Thursday, January 30, 2014

Religious leaders unconsciously make the case for Gay Marriage

Yesterday, a group of religious leaders in Virginia said that Attorney General Mark Herring should reverse his decision to not defend a challenge to a Virginia amendment banning gay marriage or face impeachment. In doing so, these so-called religious leaders made the case for legalizing gay marriage louder and more eloquently than any other group talking about the issue.


Simply this: their advocacy is an admission that the opposition to gay marriage is rooted in religious bigotry, and the State (with a capital "S," as in the Government) has no business and no interest in enforcing any religious regime, let alone one rooted in bigotry.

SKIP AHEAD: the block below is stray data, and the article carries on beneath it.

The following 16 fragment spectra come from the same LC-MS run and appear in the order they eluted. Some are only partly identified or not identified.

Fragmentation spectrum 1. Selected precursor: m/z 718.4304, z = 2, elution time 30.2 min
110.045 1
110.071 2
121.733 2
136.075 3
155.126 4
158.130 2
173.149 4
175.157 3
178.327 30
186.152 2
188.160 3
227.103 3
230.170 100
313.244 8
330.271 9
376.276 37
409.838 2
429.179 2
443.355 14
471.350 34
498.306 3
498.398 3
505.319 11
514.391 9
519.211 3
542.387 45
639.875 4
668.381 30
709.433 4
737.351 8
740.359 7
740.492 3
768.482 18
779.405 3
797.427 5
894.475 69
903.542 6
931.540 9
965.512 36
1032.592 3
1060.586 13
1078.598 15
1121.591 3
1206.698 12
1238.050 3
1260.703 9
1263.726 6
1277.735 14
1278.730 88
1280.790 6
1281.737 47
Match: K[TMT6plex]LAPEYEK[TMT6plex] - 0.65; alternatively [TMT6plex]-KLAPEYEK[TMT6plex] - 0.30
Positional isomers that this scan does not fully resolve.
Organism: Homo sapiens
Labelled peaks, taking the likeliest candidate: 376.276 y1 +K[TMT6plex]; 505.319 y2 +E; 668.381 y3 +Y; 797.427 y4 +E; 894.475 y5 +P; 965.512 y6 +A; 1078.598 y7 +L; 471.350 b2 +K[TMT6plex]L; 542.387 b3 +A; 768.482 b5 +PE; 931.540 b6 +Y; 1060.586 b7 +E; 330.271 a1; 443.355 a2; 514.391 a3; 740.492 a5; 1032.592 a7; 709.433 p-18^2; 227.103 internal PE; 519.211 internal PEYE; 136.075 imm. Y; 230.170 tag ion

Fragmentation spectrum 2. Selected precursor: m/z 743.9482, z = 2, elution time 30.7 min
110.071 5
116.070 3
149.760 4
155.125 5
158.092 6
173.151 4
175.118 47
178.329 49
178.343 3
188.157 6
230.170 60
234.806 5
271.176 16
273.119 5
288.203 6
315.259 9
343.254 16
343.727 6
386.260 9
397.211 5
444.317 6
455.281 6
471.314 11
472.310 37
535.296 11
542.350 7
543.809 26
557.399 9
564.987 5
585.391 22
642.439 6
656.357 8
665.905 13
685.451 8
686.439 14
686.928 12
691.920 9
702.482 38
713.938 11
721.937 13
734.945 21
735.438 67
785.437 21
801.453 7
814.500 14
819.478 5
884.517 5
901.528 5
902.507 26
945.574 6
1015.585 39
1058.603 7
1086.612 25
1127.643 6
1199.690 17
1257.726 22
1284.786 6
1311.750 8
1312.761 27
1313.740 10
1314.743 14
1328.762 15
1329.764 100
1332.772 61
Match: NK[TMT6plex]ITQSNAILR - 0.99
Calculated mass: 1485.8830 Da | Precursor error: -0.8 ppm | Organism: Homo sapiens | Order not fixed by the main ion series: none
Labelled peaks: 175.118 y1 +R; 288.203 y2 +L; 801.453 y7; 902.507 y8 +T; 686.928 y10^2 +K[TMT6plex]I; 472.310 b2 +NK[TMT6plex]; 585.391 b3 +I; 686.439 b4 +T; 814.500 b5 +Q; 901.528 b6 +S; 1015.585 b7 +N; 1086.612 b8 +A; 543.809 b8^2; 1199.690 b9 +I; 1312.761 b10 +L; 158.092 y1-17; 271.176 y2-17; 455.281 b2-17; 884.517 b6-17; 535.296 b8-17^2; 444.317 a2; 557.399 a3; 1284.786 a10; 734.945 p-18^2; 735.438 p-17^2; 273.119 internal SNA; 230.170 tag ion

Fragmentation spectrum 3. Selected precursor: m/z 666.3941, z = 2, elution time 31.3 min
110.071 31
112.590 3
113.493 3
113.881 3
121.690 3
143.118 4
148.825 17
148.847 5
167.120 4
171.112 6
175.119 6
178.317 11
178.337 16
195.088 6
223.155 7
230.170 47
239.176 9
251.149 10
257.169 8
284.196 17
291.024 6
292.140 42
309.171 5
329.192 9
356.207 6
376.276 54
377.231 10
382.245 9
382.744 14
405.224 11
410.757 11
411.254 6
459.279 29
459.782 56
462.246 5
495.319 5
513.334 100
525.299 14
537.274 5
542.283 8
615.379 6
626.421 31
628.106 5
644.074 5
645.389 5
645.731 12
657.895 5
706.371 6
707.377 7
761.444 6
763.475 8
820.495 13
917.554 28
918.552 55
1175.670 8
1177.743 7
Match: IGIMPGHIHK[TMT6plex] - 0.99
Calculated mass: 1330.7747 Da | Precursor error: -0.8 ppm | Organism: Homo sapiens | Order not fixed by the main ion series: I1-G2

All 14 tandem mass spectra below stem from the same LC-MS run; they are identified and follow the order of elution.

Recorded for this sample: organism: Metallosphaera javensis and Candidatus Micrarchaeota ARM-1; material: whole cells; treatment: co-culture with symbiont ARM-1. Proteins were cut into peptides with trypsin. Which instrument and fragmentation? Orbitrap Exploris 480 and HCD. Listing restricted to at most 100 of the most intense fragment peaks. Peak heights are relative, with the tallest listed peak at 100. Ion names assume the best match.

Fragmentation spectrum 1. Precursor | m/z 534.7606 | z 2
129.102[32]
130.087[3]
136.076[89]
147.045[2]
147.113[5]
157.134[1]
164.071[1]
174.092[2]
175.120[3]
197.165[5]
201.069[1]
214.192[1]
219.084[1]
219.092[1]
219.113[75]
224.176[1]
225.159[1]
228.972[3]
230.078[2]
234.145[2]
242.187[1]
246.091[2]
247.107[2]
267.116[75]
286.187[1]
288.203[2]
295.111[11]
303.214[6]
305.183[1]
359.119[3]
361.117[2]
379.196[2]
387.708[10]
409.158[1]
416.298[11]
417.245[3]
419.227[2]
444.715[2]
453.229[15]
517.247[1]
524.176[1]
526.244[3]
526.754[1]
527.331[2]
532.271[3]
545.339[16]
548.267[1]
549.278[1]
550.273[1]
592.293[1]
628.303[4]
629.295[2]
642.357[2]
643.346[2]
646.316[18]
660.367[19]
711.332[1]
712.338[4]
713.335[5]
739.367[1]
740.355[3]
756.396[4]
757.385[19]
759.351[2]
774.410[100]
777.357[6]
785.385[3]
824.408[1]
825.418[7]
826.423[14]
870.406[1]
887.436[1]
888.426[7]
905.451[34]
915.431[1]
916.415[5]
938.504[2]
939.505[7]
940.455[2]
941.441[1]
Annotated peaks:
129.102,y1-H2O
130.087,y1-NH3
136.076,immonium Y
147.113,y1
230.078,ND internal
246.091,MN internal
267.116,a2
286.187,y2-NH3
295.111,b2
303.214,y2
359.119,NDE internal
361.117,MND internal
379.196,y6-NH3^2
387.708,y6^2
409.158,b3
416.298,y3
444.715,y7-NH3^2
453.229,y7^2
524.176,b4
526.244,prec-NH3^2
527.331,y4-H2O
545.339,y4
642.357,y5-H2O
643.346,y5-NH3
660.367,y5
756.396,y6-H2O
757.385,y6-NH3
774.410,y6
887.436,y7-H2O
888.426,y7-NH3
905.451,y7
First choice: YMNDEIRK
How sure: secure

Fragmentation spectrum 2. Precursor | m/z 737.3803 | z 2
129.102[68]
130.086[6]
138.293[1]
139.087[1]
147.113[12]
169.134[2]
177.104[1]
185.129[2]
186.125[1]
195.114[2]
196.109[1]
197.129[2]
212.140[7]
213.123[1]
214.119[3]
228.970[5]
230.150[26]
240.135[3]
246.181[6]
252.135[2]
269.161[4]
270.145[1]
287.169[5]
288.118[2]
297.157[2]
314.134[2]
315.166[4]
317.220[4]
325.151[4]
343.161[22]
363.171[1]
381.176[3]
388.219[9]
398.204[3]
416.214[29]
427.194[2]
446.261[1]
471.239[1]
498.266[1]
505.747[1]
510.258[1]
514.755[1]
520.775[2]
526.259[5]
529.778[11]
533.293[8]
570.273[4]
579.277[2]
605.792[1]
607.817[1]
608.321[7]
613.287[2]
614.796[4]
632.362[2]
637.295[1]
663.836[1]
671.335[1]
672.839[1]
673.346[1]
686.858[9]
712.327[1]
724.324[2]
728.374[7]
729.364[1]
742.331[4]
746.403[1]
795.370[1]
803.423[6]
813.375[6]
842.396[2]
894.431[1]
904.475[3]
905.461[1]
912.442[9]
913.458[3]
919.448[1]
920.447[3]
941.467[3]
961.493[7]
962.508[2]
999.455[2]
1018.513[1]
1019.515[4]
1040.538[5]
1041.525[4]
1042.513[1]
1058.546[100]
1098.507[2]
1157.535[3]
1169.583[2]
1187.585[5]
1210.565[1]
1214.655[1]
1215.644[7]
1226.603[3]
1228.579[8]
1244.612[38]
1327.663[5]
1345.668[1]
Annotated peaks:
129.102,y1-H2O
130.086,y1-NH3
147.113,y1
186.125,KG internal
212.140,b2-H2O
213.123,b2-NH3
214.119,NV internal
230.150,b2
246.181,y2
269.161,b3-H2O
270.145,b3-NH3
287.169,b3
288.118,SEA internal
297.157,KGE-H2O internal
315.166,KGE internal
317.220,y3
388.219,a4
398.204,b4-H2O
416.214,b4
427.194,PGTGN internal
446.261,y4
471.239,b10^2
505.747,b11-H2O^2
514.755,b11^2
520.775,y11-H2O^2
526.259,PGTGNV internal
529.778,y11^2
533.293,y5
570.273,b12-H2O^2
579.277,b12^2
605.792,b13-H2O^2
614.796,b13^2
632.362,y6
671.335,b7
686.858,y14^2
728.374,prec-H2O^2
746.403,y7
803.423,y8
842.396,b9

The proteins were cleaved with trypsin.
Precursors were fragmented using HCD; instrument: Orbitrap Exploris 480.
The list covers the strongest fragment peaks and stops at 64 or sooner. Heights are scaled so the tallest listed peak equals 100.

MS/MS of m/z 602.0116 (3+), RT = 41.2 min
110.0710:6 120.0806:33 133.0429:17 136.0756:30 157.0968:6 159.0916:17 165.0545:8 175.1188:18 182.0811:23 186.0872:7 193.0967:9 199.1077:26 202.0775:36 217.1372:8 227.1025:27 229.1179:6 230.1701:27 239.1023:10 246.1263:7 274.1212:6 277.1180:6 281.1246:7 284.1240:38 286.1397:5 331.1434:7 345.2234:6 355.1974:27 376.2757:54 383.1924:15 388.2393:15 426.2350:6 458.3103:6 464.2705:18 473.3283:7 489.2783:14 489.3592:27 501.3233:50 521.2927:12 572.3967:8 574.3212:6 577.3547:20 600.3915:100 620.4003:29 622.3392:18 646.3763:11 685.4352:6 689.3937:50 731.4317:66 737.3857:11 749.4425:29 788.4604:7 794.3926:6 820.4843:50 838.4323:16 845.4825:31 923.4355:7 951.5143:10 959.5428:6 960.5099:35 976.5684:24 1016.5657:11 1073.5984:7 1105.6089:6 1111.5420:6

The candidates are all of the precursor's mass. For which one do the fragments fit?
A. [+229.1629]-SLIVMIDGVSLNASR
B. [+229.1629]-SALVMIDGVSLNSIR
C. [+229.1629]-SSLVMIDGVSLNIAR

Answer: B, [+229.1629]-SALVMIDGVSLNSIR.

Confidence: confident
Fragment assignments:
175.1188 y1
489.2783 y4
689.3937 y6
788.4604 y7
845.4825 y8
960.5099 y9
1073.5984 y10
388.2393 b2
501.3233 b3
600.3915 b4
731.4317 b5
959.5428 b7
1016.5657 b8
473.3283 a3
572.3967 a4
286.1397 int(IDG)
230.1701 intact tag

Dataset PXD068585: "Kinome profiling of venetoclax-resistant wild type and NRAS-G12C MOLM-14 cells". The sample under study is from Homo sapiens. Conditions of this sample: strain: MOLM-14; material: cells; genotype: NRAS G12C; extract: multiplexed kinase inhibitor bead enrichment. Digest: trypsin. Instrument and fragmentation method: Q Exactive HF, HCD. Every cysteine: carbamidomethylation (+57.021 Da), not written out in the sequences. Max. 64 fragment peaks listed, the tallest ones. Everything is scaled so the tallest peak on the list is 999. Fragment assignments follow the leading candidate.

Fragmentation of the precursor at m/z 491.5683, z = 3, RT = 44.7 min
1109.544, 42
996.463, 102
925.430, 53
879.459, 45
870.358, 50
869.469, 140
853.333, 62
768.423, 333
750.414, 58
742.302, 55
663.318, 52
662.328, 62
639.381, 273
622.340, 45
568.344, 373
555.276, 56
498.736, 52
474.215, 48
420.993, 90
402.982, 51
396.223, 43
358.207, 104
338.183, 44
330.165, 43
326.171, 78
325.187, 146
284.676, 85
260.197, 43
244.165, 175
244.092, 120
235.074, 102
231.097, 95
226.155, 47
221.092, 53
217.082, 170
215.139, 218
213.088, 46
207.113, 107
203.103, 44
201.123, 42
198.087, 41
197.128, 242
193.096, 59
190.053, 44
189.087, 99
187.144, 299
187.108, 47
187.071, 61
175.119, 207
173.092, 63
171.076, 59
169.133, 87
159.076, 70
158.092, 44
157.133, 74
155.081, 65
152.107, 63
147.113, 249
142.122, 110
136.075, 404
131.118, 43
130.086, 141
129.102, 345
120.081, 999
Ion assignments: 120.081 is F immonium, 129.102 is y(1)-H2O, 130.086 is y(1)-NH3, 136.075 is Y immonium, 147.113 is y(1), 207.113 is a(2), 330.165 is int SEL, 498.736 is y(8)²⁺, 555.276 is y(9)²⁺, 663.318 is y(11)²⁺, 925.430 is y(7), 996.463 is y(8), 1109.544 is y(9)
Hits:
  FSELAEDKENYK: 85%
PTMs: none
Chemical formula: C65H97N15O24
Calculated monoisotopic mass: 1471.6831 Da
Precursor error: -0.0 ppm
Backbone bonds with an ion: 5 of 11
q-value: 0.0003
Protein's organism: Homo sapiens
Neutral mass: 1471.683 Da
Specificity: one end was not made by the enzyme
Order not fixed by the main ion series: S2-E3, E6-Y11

Allowing a religious faction to use the government--federal, state, or local--is a violation of the Establishment Clause of the United States Constitution. Anyone seeking to use government to enforce religious bigotry is violating the Constitution.

There is a whole string of case law striking down gay marriage bans on a variety of grounds like equal protection, due process, and a lack of a valid government interest--if so-called religious leaders continue to push their arguments, then we can safely add the Establishment Clause to the reasons why laws against gay marriage are unconstitutional.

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